My Mercy overcomes My Anger
Mon 26 May 2008
Source: Usama Hasan / The Times Online (Credo)
"With the Name of God, All-Merciful, Most Merciful" - all but one of the 114 chapters of the Koran begin with this phrase. Millions of people around the world begin their daily activities - prayers, meals, journeys and meetings - with this statement. All divine revelation to humanity throughout history is summarised in this formula. Mercy is the essential divine quality, superior even to love. We are not only made in God's image, but in the image of the All-Merciful.
Both these names of God denoting mercy, al-Rahman and al-Rahim, are derived from the Arabic root rahm, which means "the womb". The Divine Mercy is thus feminine, all-encompassing, nurturing and nourishing. The world is a place where the names of God, numbering 99 in the Koran and infinity in reality, are manifested or reflected in created forms. Rain, bringing life, crops and food, is an obvious manifestation of mercy: "It is He who sends the winds, spreading the good news, heralding His Mercy," as is repeatedly said in the Koran. Or, as Portia expressed it in The Merchant of Venice: "The quality of mercy is not strain'd; / It droppeth as the gentle rain from Heaven / Upon the place beneath: it is twice bless'd; / It blesseth him that gives and him that takes."
But anger and wrath are also divine qualities: "for I am an angry God," we are told in the Old Testament, and "truly, your Lord is swift in reckoning . . . severe in punishment," in the Koran. Anger is related to justice, and this is manifested at the human level in the natural anger that we all feel at injustice and oppression, at news stories about war, terrorism, murder, rape and incest. Yet, there is a golden principle relating anger and mercy, woven into the very fabric of creation, as taught by the Prophet, peace be upon him: When God created the creation, He wrote beneath His throne: "My mercy overcomes my anger."
Natural disasters, such as hurricanes and earthquakes, despite being mediated via physical, scientifically measurable processes, are unmistakably manifestations of God's anger in the violence of nature. Yet there is always the hidden mercy behind human suffering, the silver lining to every cloud. I visited the earthquake-hit regions of Pakistan two years ago and saw the immense outpouring of human compassion from around the world in the shape of relief supplies and workers, and the limitless supply of human courage in the survivors. This effect had been even grander, of course, with the Indian Ocean tsunami a year earlier. More recently, I met a young lady in London who was once brutally assaulted, raped and left to die, and three young men who were imprisoned abroad for years and tortured, in three different countries. The mercy of God gave them the strength and endurance to recover fully from their ordeals.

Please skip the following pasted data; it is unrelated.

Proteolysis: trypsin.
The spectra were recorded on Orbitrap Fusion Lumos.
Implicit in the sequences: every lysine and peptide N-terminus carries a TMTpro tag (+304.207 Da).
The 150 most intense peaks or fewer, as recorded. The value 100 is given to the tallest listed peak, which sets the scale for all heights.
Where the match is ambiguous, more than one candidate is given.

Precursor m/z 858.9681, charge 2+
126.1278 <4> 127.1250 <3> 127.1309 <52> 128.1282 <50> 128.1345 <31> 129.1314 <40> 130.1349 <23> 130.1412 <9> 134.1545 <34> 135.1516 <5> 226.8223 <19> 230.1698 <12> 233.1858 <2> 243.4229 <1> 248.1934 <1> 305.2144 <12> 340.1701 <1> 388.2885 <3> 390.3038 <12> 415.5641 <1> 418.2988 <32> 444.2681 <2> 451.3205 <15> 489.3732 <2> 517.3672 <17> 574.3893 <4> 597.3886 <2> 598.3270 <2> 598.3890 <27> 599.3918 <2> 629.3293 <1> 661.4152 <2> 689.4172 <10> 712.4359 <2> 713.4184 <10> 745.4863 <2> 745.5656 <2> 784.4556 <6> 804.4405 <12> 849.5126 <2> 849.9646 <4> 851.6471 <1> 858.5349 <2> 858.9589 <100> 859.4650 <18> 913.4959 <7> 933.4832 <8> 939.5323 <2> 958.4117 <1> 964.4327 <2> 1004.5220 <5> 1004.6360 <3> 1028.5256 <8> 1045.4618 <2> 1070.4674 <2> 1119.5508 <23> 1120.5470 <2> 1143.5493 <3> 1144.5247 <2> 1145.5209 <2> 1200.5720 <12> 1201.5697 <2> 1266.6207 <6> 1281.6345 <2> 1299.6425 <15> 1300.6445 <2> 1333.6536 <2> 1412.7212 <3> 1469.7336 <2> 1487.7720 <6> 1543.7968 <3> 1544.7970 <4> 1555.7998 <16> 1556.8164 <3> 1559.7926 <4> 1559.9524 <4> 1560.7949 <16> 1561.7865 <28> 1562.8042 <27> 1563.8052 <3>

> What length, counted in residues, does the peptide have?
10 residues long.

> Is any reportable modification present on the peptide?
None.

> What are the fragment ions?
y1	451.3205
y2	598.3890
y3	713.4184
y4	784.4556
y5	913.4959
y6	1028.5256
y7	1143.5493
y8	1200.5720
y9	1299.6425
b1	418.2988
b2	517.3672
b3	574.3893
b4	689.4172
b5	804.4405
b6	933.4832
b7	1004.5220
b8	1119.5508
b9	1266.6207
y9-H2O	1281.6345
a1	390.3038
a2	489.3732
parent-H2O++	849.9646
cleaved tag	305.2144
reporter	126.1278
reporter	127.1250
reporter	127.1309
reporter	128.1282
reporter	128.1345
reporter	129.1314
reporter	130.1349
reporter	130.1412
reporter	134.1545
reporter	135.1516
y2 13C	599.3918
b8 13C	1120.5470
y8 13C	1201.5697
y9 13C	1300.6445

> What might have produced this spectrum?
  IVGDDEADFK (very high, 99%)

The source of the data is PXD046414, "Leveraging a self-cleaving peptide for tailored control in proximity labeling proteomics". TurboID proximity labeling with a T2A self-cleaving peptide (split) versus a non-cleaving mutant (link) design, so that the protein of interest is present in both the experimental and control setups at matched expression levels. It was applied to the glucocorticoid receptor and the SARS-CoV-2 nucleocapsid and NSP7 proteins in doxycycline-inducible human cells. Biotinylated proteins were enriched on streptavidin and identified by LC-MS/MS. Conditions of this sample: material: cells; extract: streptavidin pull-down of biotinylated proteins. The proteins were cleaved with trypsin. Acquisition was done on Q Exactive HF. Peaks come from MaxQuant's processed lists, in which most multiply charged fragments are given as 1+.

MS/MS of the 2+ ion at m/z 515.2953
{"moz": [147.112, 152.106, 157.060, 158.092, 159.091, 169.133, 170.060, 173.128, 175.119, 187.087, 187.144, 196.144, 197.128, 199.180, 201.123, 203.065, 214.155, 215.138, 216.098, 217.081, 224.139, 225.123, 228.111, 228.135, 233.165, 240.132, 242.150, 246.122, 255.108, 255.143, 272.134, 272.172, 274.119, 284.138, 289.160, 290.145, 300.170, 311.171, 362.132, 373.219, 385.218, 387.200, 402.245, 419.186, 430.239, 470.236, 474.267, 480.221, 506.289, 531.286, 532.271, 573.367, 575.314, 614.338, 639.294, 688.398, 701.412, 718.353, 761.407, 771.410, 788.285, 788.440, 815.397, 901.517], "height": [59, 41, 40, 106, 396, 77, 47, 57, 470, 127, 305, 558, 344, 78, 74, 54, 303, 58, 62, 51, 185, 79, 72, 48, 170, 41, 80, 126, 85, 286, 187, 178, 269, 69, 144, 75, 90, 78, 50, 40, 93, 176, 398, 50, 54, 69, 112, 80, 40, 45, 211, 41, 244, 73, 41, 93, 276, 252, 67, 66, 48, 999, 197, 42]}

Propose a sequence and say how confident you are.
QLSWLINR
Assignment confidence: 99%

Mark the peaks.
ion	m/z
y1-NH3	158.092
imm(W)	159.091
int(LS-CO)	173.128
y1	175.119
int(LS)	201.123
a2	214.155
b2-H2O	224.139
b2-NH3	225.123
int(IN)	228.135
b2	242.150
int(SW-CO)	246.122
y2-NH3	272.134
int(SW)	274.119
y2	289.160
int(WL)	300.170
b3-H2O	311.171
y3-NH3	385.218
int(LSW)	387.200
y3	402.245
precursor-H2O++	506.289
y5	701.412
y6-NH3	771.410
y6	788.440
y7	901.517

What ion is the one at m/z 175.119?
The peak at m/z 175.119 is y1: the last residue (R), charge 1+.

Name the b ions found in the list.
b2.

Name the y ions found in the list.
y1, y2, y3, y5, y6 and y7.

"Angry young men" - how often do we hear that phrase! (Of course, women and old men get angry, too.) If they're angry about injustice, it's justified. But wouldn't the world be a much better place if, inspired by God, our mercy overcame our anger and we had more "merciful young men"? Or, to quote Portia again: "And earthly power doth then show likest God's / When mercy seasons justice."
The Prophet taught: "Show mercy to others: God will show mercy to you." He also once pointed to a loving mother who was hugging her child upon finding him again after having lost him for a while, and asked his companions, "Do you think that this mother would ever throw her child into fire?" They replied: "Of course not." He remarked: "God is even more merciful to humanity than this mother is to her child." He also taught that God divided His mercy into a hundred portions, and sent one portion down to Earth. This portion is divided among every loving family and tender relationship, every couple and every mother and child, throughout the animal and human kingdoms. The remaining 99 portions are reserved for God to shower upon humanity in the hereafter.
Thus, if all the tenderness and compassion in the world is but 1 per cent, so to speak, of the limitless mercy beyond, we can indeed face life and death with plenty of hope.
Dr Usama Hasan is an imam at Tawhid Mosque, Leyton, East London, and a senior lecturer at Middlesex University. He is also director of the City Circle